Missouri is ahead of the national curve in developing high-quality future teachers. The state has developed new standards, quality indicators and a professional continuum for the preparation of educators in all certification areas. The standards include higher grade-point averages and specific requirements for improving field and clinical experiences including the use of Missouri Educator Evaluation System for the evaluation of student teachers and interns.
A report from the National Council on Teacher Quality (NCTQ) shows the need for improved standards. The NCTQ fully evaluated more than 40 teacher preparation programs across Missouri and found that 10 elementary and 10 secondary programs were strong enough for a national ranking. Another 22 Missouri programs did not have a numeric rank reported because their performance was in the bottom half of the national sample.
“Higher standards for educators are vital to improving instruction in Missouri,” said Commissioner of Education Chris Nicastro. “Effective educators are the primary component in providing our children with the best possible education.”
Assistant Commissioner Paul Katnik in the Office of Educator Quality agrees. “We expect these new standards to have a transformative effect in the classroom. As educator preparation improves, our teachers will be better equipped to help students succeed,” Katnik said.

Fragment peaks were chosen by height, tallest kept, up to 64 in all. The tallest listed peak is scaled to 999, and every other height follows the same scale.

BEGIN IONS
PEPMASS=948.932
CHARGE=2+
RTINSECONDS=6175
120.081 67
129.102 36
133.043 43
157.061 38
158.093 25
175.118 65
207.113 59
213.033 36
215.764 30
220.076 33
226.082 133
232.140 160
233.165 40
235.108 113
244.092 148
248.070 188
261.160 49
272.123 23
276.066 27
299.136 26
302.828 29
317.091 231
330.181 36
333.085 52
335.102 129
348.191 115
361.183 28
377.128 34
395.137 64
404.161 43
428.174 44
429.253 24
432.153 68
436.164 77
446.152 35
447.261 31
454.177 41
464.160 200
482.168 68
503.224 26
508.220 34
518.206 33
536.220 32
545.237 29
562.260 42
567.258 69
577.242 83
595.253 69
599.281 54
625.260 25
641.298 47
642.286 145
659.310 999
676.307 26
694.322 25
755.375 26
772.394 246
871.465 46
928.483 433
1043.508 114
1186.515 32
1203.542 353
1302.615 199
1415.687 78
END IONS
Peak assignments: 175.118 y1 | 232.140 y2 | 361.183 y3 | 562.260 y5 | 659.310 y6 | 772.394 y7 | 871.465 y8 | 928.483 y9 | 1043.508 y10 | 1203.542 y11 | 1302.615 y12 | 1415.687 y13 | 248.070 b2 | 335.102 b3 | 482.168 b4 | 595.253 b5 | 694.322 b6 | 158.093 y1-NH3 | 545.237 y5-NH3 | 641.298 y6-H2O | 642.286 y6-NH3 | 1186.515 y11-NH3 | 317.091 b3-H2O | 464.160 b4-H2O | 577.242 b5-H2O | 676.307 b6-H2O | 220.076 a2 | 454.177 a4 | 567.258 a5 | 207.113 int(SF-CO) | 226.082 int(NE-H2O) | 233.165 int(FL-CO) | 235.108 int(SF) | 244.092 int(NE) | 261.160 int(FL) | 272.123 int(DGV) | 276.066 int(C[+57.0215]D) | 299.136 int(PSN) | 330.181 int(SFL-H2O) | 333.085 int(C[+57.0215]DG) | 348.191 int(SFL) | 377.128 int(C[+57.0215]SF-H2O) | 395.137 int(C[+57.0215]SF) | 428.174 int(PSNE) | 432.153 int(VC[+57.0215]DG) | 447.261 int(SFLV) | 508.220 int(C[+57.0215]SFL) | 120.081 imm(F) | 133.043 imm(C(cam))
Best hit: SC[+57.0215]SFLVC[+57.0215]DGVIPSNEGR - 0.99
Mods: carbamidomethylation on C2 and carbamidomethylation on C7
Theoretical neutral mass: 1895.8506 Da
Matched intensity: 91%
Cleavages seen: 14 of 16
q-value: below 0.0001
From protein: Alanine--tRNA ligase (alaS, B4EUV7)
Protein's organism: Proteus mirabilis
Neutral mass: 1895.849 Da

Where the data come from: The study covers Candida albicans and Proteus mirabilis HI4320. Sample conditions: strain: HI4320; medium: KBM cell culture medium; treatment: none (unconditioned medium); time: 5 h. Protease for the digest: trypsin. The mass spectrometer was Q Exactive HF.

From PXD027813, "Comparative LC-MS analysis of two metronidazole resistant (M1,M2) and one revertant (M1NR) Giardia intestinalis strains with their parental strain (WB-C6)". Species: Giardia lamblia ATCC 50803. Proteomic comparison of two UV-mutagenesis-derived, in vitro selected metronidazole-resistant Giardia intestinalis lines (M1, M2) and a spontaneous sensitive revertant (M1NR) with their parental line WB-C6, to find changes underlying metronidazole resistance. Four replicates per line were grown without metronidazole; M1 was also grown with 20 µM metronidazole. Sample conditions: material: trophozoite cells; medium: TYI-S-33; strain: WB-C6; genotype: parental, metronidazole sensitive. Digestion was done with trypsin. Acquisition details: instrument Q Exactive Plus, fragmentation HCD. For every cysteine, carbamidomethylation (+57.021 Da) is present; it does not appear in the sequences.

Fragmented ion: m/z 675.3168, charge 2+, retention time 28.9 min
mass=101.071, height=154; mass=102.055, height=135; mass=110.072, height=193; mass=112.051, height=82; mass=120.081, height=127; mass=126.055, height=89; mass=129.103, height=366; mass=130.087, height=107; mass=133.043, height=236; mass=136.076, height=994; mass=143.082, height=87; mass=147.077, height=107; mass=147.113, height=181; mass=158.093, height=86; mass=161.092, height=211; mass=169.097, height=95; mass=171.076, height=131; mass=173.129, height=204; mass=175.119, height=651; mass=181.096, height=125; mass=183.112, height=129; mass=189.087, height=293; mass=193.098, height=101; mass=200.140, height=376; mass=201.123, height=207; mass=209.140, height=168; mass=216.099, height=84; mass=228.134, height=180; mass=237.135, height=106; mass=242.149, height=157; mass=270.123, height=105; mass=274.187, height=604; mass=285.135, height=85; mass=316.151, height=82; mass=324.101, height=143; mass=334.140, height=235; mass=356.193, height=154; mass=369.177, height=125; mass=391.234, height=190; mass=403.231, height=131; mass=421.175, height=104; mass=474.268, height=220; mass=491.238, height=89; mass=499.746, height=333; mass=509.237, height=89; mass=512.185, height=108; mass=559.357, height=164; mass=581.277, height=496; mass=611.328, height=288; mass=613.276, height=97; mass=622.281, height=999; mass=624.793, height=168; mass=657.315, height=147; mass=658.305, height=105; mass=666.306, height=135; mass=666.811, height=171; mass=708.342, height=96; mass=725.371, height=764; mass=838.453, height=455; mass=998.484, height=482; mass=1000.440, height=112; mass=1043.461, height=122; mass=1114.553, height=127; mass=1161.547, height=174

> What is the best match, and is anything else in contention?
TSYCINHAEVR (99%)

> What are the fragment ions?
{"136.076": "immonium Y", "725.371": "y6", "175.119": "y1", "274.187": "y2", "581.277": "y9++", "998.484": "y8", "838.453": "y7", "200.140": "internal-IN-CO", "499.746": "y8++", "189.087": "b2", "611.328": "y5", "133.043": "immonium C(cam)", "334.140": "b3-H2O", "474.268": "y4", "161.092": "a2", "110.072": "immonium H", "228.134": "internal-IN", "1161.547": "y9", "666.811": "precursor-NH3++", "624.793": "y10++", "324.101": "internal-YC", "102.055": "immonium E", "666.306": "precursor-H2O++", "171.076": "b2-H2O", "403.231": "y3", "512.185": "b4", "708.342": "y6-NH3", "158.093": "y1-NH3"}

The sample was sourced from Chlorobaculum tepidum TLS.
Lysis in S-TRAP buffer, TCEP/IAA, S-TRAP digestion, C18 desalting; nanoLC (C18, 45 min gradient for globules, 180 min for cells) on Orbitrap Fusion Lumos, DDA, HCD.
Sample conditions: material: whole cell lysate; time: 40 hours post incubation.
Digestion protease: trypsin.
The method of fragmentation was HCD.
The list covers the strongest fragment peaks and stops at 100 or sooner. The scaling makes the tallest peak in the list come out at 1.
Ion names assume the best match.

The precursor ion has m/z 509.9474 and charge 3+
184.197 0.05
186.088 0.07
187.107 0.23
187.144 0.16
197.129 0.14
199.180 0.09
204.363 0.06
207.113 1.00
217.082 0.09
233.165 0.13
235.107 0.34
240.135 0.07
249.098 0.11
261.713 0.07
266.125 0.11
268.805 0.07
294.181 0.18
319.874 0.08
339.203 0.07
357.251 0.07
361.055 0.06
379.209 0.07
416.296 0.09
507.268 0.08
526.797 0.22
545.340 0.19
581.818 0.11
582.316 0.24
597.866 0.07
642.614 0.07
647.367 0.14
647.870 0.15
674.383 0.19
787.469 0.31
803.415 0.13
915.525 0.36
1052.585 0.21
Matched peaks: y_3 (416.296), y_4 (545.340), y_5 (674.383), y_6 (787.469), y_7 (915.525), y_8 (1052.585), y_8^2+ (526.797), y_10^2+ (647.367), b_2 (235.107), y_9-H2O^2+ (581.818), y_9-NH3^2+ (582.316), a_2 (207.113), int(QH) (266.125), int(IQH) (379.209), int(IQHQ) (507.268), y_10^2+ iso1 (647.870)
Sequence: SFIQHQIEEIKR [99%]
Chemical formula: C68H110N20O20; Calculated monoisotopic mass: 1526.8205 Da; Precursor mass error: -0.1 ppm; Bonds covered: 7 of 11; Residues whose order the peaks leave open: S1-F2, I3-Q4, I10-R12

The Missouri Educator Gateway Assessments (MEGA) is a new, comprehensive approach for assessing the preparation of educators in the state, including tests for admission into undergraduate education programs and measuring a candidate’s work style as it relates to education. MEGA will also require content-area exit exams and assessment of candidates’ performance in student teaching and internships. The content assessments will begin in September 2014.
In addition, the Annual Performance Report for Educator Preparation Programs (APR-EPP) will allow educator preparation programs to see how well they are meeting the state’s expectations for preparing teachers, counselors, librarians and school administrators. The goal is to develop a culture of continuous improvement.
“Beginning teachers no longer have five years to become good at helping students learn,” said Gina Chambers, director of field experience at Park University near Kansas City, Mo. “Higher education is beginning to recognize that we need to provide practical application along with theory to ensure that teacher candidates have the classroom skills they need when they begin their careers.”
Chris Minnich, executive director of the Council of Chief State School Officers (CCSSO) said, “The Missouri Department of Education, State Board of Education and educators have worked together to advance a thoughtful approach to ensuring every student in the state is learning from a teacher who has had excellent preparation. While many states are improving the way we prepare teachers, Missouri’s work stands out as model approach."
Preparing, developing and supporting effective educators is one of the primary goals of the state's Top 10 by 20 initiative, which calls for Missouri to rank among the top 10 performing states in education in the nation by the year 2020.